For the mother, the potential adverse effects of exercise are few -- there may be an increased risk of physical injury from the increased ligament laxity which may affect joint stability and an increased risk of hemorrhage. However, for the growing baby, there may be several unknown risks.

The most recent ACOG guidelines are listed below. These recommendations are made for women who do not have any additional risk factors for adverse maternal or perinatal outcome:

American College of Obstetricians and Gynecologists' Guidelines for Exercise During Pregnancy and Postpartum

1. Regular exercise (at least three times per week) is preferable to intermittent activity.
2. Avoid exercise in the supine position after the first trimester. This position is associated with decreased cardiac output in most pregnant women, causing a decreased distribution of blood to splanchnic beds including the uterus.
3. Pregnant women should stop exercising when fatigued and not exercise to exhaustion.
4. Nonweight-bearing exercises such as cycling or swimming will minimize the risk of injury and facilitate the continuation of exercise during pregnancy.
5. Adequate diet should be ensured.
6. Avoid types of exercise in which loss of balance could be detrimental to maternal or fetal well-being, especially in the third trimester. Further, any type of exercise involving the potential for even mild abdominal trauma should be avoided.
7. Adequate hydration, appropriate clothing, and optimal environmental surroundings during exercise should be ensured.
8. The physiologic and morphologic changes of pregnancy persist 46 weeks postpartum. Thus, prepregnancy exercise routines should be resumed gradually based on a woman's physical capability.

Warning signs to stop exercise during pregnancy include: vaginal bleeding, dyspnea prior to exertion, dizziness, headache, chest pain, muscle weakness, calf pain or swelling (need to rule out blood clot), preterm labor, decreased fetal movement, and amniotic fluid leakage.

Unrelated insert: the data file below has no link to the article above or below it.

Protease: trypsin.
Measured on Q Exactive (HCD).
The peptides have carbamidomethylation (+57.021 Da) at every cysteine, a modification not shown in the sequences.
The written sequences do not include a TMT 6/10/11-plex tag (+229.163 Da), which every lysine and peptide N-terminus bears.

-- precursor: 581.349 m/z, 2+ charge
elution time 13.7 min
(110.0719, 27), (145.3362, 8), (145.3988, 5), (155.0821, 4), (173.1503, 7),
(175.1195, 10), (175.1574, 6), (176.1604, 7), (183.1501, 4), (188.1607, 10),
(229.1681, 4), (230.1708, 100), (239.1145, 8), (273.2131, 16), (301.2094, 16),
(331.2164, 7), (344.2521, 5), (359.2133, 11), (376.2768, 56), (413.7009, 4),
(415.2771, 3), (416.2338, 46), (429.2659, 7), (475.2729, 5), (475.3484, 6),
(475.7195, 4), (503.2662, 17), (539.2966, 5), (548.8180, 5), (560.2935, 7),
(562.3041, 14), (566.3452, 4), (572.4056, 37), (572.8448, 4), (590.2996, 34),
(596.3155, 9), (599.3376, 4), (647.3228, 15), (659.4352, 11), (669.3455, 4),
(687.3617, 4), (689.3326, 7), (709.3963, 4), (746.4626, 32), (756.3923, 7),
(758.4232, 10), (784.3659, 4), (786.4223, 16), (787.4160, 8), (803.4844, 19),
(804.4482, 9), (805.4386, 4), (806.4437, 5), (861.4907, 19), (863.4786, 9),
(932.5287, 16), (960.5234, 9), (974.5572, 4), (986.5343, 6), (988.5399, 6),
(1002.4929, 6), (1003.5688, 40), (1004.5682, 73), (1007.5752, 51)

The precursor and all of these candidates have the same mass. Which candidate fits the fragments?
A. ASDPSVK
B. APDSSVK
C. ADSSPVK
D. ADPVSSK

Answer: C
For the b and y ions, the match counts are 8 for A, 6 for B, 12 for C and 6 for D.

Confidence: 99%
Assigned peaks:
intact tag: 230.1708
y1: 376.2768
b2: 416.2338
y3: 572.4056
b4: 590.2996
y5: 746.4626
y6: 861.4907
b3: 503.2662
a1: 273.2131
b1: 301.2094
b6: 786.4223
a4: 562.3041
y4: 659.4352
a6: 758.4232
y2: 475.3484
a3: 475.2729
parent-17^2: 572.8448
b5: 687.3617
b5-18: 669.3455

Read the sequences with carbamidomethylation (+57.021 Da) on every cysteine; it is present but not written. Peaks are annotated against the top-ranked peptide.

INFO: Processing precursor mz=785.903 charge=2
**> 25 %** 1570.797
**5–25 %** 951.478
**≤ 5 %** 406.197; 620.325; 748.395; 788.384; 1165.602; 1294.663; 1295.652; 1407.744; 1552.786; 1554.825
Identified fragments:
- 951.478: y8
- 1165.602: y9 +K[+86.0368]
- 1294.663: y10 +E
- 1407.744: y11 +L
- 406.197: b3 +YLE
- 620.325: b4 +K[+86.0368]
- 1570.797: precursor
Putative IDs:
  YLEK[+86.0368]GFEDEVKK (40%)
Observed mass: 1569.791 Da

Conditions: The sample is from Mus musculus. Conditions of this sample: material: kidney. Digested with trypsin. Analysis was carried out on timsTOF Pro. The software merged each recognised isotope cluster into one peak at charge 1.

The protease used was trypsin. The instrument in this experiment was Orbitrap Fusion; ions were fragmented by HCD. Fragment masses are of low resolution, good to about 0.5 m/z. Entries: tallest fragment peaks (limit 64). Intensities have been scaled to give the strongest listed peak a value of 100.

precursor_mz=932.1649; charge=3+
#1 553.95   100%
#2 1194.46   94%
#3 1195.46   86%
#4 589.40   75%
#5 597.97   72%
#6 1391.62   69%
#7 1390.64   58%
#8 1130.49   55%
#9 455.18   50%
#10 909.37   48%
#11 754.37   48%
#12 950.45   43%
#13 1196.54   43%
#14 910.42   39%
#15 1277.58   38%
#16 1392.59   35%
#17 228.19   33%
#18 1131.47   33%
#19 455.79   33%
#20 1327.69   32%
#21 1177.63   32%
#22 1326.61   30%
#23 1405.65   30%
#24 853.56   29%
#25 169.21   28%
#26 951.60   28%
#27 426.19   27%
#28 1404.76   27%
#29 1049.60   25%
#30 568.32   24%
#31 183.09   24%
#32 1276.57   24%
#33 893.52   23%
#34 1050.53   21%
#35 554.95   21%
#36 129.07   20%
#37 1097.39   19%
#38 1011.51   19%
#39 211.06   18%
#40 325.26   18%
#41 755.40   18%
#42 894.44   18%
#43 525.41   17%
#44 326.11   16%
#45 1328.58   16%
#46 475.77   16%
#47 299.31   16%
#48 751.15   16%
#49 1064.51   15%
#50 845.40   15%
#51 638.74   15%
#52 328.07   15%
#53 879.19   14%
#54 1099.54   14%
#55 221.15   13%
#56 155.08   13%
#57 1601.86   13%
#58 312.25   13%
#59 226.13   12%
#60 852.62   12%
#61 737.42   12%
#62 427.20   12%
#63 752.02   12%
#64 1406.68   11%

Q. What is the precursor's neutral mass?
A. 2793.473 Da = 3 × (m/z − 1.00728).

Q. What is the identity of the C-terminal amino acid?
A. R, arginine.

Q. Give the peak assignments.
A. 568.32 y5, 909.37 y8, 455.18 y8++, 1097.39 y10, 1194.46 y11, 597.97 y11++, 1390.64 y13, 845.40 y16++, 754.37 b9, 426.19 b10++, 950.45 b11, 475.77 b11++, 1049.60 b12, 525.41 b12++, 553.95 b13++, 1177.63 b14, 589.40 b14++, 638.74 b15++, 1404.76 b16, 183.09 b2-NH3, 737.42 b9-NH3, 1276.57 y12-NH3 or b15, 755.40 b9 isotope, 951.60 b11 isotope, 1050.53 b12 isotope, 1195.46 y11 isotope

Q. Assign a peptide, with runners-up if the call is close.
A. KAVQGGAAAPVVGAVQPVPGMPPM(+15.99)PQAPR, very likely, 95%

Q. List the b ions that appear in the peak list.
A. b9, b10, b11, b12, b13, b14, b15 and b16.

Many women stop exercising during pregnancy because of worries regarding the well-being of their baby. Although pregnancy is associated with several physiologic changes and response to exercise is different in the pregnant state than in the non-pregnant state, exercise can be beneficial for generally healthy moms-to-be (who are free of obstetric or medical complications).   Scientific research suggests that light-to-moderate exercise during pregnancy is safe, but the jury is still out on the potential detrimental effects to the baby after heavy lifting. This is possibly due to a reduction in blood flow from heavy exertion.  While exercise can definitely be part of a healthy pregnancy, including even structured programs like CrossFit, caution should be taken with heavy lifting routines that can compromise the baby's health and have potentially life-long effects on baby.

Expectant mothers should consult with their care provider to help weigh the pros and cons of this type of exercise during pregnancy on their own health and the health of their baby, and use their best judgment and gut-instinct.

Lauren Bartell Weiss, PhD, is a Postdoctoral Research Fellow at UC San Diego's Center for the Promotion of Maternal Health and Infant Development and former American College of Sports Medicine-certified trainer.

For more information on exercise during pregnancy, visit MotherToBaby.org. MotherToBaby has a library of fact sheets about the risks of various exposures during pregnancy and breastfeeding. For more information or to get a personalized risk assessment about exercise, medications or other exposures, call MotherToBaby toll-free at (866) 626-6847. MotherToBaby is a service of the Organization of Teratology Information Specialists (OTIS). MotherToBaby and OTIS are suggested resources by many agencies including the Centers for Disease Control and Prevention (CDC).


  1.  Exercise during pregnancy and the postpartum period: Number 267, January 2002 Committe on Obstetric Practice, International Journal of Gynecology & Obstetrics, Volume 77, Issue 1, April 2002, Pages 7981

photo credit: lewishamdreamer via photopin cc